US‑50: Across Kansas City
US-50 is now submerged beneath the interstates and runs west-east around Kansas City via I-35, I-435, and I-470. The older pre-interstate route also avoided downtown, following what’s now signed as US-169 along Park Avenue and 47th Street, past the Country Club Plaza and the Nelson-Atkins Museum of Art, before dipping south again on the Swope Parkway to Lee’s Summit, where the old alignment rejoins the current US-50 routing.
To reach the downtown area from US-50, you can follow any of many north-south streets, like Troost Avenue, the down-at-the-heels old main drag, or the parkway-like The Paseo.
Exploring Kansas City
Though it covers a huge area, stretching for some 20 mi (32 km) on both sides of the Missouri-Kansas border, and nearly 30 mi (48 km) north to south, Kansas City (pop. 491,918) never feels like a big city. It’s more like a conglomeration of small towns, once separate from each other but now joined together by tract-house sprawl and the 83-mi-long (134-km) I-435 Beltway. The historic center of Kansas City lines the south bank of the Missouri River, where 30-story skyscrapers stand above hefty brick warehouses, huge stockyards, railroad tracks, and banks of grain elevators, all testifying to Kansas City’s role as the main distribution point for Midwestern farm products.
Southwest of the city center, off Main and 40th Streets, Westport is the birthplace of Kansas City. Before the Kansas River switched course and left it high and dry, Westport was the westernmost steamboat landing in the United States, and it quickly grew into a prime supply point on the Santa Fe and Oregon Trails. For a better taste of old-time riverfront Kansas City, head downtown to the Steamboat Arabia Museum (400 Grand Blvd., 816/471-1856, daily, $14.50), in the historic City Market, which displays the fascinating contents of a steamboat that sank in 1856: hardware, guns, clothes, booze, canned and bottled food, and all sorts of things that made life on the western frontier livable.
Located on the south side of Westport, the remarkable Nelson-Atkins Museum of Art (4525 Oak St., 816/561-4000 or 816/751-1278, Wed.-Sun., free) would do any city proud, with a little of everything from Caravaggio’s brooding masterpiece St. John the Baptist to in-depth coverage of KC-based Thomas Hart Benton. The nation’s coolest parking structure sits underneath the museum’s translucent Bloch Building. Two blocks west is another architectural innovation: Country Club Plaza, one of the country’s first shopping malls, with opulent Spanish Revival styling and upscale retailers.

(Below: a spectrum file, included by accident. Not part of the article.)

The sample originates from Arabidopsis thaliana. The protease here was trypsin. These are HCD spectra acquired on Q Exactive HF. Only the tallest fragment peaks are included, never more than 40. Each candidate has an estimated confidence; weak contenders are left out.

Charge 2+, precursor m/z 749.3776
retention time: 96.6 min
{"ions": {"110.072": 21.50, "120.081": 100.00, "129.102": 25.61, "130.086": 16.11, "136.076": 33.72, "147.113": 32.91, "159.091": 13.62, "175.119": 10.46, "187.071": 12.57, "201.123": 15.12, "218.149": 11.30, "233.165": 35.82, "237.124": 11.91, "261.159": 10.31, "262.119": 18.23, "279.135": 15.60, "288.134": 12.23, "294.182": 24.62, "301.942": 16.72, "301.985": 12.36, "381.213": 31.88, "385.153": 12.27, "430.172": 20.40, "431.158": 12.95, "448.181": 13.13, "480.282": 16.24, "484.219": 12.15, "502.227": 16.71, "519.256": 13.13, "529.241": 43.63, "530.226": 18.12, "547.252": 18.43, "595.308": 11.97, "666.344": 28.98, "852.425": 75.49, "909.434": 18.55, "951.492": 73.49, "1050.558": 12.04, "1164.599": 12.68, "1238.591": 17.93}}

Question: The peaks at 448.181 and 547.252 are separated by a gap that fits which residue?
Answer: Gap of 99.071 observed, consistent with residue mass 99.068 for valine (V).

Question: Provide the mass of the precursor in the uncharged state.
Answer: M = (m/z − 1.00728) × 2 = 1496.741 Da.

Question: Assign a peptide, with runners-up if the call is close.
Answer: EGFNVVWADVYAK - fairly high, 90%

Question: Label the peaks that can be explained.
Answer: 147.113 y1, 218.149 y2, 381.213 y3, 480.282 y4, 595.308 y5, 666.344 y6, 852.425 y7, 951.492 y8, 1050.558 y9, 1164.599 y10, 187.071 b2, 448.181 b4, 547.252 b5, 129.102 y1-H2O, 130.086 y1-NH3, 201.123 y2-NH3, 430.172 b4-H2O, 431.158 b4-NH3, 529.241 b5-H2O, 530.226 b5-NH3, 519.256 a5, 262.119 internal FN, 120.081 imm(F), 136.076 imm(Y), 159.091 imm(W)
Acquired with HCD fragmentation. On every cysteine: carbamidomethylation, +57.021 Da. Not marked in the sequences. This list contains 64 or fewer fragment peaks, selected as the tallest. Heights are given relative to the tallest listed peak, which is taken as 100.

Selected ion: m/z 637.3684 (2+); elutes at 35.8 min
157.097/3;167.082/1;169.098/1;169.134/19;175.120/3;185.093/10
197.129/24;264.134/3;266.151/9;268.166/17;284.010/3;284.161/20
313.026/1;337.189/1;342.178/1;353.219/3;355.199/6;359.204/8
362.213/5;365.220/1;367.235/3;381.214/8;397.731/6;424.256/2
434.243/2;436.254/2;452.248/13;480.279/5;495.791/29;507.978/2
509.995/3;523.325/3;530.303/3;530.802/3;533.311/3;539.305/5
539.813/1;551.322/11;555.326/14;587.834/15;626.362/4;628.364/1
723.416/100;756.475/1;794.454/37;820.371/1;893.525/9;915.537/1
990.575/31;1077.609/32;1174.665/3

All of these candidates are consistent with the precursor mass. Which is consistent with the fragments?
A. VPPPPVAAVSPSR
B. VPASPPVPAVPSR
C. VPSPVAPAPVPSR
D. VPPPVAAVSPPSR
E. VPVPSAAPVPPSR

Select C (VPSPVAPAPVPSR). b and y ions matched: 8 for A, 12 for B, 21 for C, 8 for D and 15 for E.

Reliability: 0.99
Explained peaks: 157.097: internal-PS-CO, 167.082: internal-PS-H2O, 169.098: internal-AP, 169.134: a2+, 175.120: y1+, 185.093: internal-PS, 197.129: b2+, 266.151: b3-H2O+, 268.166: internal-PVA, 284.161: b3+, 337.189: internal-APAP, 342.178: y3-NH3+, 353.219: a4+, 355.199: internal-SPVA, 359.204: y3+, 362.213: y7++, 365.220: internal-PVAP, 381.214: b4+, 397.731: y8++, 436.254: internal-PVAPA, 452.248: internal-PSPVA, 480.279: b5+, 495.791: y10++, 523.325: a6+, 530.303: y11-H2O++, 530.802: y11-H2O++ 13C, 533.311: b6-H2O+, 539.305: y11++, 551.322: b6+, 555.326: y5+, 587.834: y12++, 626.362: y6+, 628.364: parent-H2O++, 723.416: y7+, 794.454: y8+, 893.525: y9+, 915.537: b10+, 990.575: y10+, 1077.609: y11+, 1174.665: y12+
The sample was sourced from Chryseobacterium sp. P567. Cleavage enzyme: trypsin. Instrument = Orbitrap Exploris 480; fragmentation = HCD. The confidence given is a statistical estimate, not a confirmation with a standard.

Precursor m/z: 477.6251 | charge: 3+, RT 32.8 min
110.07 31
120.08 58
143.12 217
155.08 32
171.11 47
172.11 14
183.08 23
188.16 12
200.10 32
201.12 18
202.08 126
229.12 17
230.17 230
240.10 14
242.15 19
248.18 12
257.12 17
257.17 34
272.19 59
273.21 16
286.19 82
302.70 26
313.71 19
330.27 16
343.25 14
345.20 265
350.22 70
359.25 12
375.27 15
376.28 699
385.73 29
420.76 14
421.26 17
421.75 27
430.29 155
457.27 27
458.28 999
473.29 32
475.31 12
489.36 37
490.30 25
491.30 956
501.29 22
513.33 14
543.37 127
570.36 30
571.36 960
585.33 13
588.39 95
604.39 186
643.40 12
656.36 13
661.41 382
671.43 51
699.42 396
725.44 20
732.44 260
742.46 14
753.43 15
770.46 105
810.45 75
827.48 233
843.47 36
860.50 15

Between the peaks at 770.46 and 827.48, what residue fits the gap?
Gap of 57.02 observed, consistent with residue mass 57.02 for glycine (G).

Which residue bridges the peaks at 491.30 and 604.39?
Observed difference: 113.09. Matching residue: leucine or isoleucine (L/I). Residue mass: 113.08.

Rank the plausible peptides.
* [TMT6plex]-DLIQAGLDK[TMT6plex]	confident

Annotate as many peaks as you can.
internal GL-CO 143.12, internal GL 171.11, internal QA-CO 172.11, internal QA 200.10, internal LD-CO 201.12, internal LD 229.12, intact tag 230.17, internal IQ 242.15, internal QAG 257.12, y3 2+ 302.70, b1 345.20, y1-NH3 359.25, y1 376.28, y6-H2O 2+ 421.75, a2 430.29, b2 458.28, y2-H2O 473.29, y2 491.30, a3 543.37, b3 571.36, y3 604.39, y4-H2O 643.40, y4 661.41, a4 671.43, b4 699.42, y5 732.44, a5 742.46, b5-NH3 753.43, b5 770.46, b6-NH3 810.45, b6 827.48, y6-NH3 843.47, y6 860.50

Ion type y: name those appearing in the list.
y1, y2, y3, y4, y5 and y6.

At the south edge of downtown, the historic tower of the Liberty Memorial has been joined by the thought-provoking National World War I Museum and Memorial (816/888-8100, daily summer, Tues.-Sat. fall-spring, $18), which pays tribute to the soldiers while putting the conflict into its complicated political context.
A mile (1.6 km) east of downtown KC is the revitalizing 18th and Vine neighborhood, heartland of Kansas City’s prolific 1930s and 1940s African American music scene, a golden age that spawned jazz greats Charlie Parker, Lester Young, and Count Basie, all of whom are honored in the American Jazz Museum (1616 E. 18th St.), which shares space with the marvelous Negro Baseball Leagues Museum (1616 E. 18th St., 816/221-1920, Tues.-Sun., $10 each or $15 for both), dedicated to documenting the players and culture of the various professional baseball leagues that existed side-by-side with the “majors” before the color barriers began to be broken down in the late 1940s.
Where to Stay and Eat in Kansas City
To get around Kansas City, drive. As in Los Angeles, which Kansas City resembles more than residents of either city are likely to admit, cars rule the roads. Distances are huge and public transportation is basically nonexistent.
In downtown Kansas City, there are a number of nicely restored grand 1920s hotels: the Hilton President (1329 Baltimore Ave., 816/221-9490, $232 and up) is a block away from the Holiday Inn Aladdin (1215 Wyandotte St., 816/421-8888, $162 and up). Budget-conscious travelers can choose from a slew of highway motels lining the interstates.
For food, there’s no better introduction to the delights of KC cuisine than Arthur Bryant’s (1727 Brooklyn Ave., 816/231-1123), east of downtown near the Negro Baseball Leagues Museum. Meat-eaters drive for miles to eat at this classic no-frills rib shack, where heavenly barbecue sauces come in plain plastic bottles. More world-class barbecue is on the menu (along with delicious steaks, seafood, and salads) in the fancy environs of Fiorella’s Jack Stack Barbecue (101 W. 22nd St., 816/472-7427) in KC’s lively and history-rich Crossroads Arts district, as well as four other locations around town. For burgers, fries, malts, and shakes (and a killer cherry limeade!), look no farther than Winstead’s (101 Emanuel Cleaver II Blvd., 816/753-2244), across from the art museum, near Country Club Plaza.
Kansas City’s once-vaunted nightlife is nothing like it was during the jazz and R&B heyday of the 1940s and 1950s, though there’s always something going on in the ambitious “P&L,” the Power and Light District, where bars, clubs, restaurants, and street performers cover eight downtown blocks around 13th and Main Street. One other place to go: The historic Kelly’s Westport Inn (500 Westport Rd., 816/561-5800) is a great place to enjoy a budget-priced beer while soaking up some old KC ambience.